• Simulates ‘everyday’ movements – Most movements in everyday life require us to be moving our legs and arms unilaterally, climbing the stairs, walking or running involve the limbs being used separately [8, 9]. Certainly we should look at strengthening these specific movement patterns, particularly for more senior individuals who want to reduce their risk of falling or losing balance.
  • Helps establish a mind muscle or neurological connection – Unilateral exercises can be used to help target and isolate weaker or inactive muscles, like getting the glute medius firing before a squat session with some single leg hip thrusts.

Unilateral training and genetics

If you happen to have a poor lactate clearance and recovery ability based on your training age, MCT and ACTN3 results, you should pay close attention to your bodies response to unilateral training, especially lower body unilateral training. Too much lactate production accompanied with the eccentric loading of an intense lower body unilateral workout could lead to a higher rate of perceived exertion and could even hinder your future training sessions with those dreaded DOM’s following you around for longer than desired.

Although, this does not mean that you should avoid unilateral exercises altogether as there is something very magical about performing exercises unilaterally – mainly the fact you know if you have performed them well for a few days after, mechanical damage at it’s best.

A study by Pescatello et al. suggests that certain genetic variations can be more susceptible to benefitting more from unilateral exercises to others. They found that the ACE ID genotype was associated with the “contralateral muscle strength and size effects of unilateral resistance training” [12].


  1. Hermassi, Souhail, Mohamed Souhaiel Chelly, Zouhair Tabka, Roy J. Shephard, and Karim Chamari. "Effects of 8-week in-season upper and lower limb heavy resistance training on the peak power, throwing velocity, and sprint performance of elite male handball players." The Journal of Strength & Conditioning Research25, no. 9 (2011): 2424-2433
  2. Carroll TJ, Herbert RD, Munn J, Lee M, Gandevia S (2006) Contralateral effects of unilateral strength training: evidence and possible mechanisms. J Appl Physiol 101:1514–1522
  3. Uh, B.S., Beynnon, B.D., Helie, B.V., Alosa, D.M. and Renstrom, A., 2000. The benefit of a single-leg strength training program for the muscles around the untrained ankle. The American journal of sports medicine, 28(4), pp.568-573.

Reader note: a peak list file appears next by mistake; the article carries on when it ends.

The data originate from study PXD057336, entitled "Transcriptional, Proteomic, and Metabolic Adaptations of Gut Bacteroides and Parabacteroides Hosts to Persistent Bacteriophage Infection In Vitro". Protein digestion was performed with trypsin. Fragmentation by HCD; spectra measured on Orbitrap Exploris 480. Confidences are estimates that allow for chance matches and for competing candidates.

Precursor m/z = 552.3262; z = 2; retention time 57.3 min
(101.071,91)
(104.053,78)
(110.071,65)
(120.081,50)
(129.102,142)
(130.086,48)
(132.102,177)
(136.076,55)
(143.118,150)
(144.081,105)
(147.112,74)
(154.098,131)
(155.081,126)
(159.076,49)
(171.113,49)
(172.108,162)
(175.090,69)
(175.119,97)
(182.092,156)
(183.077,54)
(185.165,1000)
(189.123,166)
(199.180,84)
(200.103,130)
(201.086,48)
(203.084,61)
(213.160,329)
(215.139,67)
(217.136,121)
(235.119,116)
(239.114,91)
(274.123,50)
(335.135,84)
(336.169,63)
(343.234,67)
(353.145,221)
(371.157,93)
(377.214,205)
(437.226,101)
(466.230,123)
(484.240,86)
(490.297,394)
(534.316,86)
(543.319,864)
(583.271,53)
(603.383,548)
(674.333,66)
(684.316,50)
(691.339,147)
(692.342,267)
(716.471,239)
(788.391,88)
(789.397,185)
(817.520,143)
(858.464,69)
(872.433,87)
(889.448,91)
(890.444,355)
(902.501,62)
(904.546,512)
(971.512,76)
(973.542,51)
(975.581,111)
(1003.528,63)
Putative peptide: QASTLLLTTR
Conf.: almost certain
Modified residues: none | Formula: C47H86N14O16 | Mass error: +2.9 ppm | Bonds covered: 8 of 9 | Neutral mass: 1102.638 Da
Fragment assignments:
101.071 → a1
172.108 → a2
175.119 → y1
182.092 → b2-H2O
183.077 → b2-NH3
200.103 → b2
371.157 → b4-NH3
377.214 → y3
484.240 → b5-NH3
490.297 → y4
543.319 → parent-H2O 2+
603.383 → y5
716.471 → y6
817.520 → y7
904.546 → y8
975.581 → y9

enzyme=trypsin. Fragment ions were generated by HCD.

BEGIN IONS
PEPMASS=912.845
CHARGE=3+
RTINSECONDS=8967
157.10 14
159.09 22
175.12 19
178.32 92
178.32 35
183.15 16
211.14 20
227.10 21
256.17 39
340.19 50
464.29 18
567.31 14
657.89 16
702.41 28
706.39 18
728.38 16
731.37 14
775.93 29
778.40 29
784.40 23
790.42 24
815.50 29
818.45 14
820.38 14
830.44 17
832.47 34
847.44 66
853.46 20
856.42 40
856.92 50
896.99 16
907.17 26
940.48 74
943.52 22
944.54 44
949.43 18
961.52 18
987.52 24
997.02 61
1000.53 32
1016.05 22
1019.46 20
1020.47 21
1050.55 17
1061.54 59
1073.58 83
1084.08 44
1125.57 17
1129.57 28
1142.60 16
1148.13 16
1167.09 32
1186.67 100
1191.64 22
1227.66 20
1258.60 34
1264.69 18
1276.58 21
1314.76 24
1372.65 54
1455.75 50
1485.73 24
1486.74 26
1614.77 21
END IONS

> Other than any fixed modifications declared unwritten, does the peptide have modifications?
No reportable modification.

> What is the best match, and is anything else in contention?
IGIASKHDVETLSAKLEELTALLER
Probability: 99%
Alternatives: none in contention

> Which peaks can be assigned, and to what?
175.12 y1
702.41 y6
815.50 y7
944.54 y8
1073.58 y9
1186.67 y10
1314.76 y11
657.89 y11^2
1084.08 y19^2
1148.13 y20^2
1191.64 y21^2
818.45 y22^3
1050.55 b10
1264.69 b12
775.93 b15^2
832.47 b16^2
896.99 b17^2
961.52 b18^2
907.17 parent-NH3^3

4. Hale, S.A., Fergus, A., Axmacher, R. and Kiser, K., 2014. Bilateral improvements in lower extremity function after unilateral balance training in individuals with chronic ankle instability. Journal of athletic training, 49(2), pp.181-191.
  5. Behm, D.G., Leonard, A.M., Young, W.B., Bonsey, W.A. and MacKinnon, S.N. (2005) Trunk muscle electromyographic activity with unstable and unilateral exercises. Journal of Strength and Conditioning Research. Vol. 19, No. 1: 193-201.
  6. Saeterbakken, A. and Fimland, M. (2012) Muscle activity of the core during bilateral, unilateral, seated and standing resistance exercise.. European Journal of Applied Physiology. Vol. 112, No. 5: 1671.
  7. Simenz, C., Garceau, L., Lutsch, B. and Suchomel, T. (2012) Electromyographical Analysis of Lower Extremity Muscle Activation During Variations of the Loaded Step-Up Exercise. Journal of Strength and Conditioning Research. Vol. 26, No. 12: 3398-3405.
  8. McCurdy, K. Langford, G. Doscher, M. Wiley, L. Mallard, G. (2005). The effects of short-term unilateral and bilateral lower-body resistance training on measures of strength and power. Journal of Strength and Conditioning Research. 19 (1), 9-15.
  9. Hoffman, J. (2012) NCSA’s Guide to Programme Design. Champaign: Human Kinetics.
  10. Jones , M., Ambegaonkar, J., Nindl, B., Smith, J. and Headley, S. (2012) Effects of unilateral and and bilateral lower body heavy resistance exercise on muscle activity and testosterone responses . The Journal of Strength and Conditioning Research. Vol. 26, No. 4: 1094–1100.
  11. Hrysomallis, C., 2009. Hip adductors' strength, flexibility, and injury risk. The Journal of Strength & Conditioning Research, 23(5), pp.1514-1517.
  12. Pescatello, L.S., Kostek, M.A., Gordish-Dressman, H.E.A.T.H.E.R., Thompson, P.D., Seip, R.L., Price, T.B., Angelopoulos, T.J., Clarkson, P.M., Gordon, P.M.,

Geraldine Campbell, MSc

After originally joining the company as an intern, Geraldine has progressed through the science team to now oversee all new research and releases. In addition to her MSc in Clinical Exercise Physiology, Geraldine is a certified Exercise Physiologist (ACSM), and is therefore pivotal in the delivery of recommendations. A keen footballer and gym-goer, Geraldine likes to balance her active lifestyle with her love of food.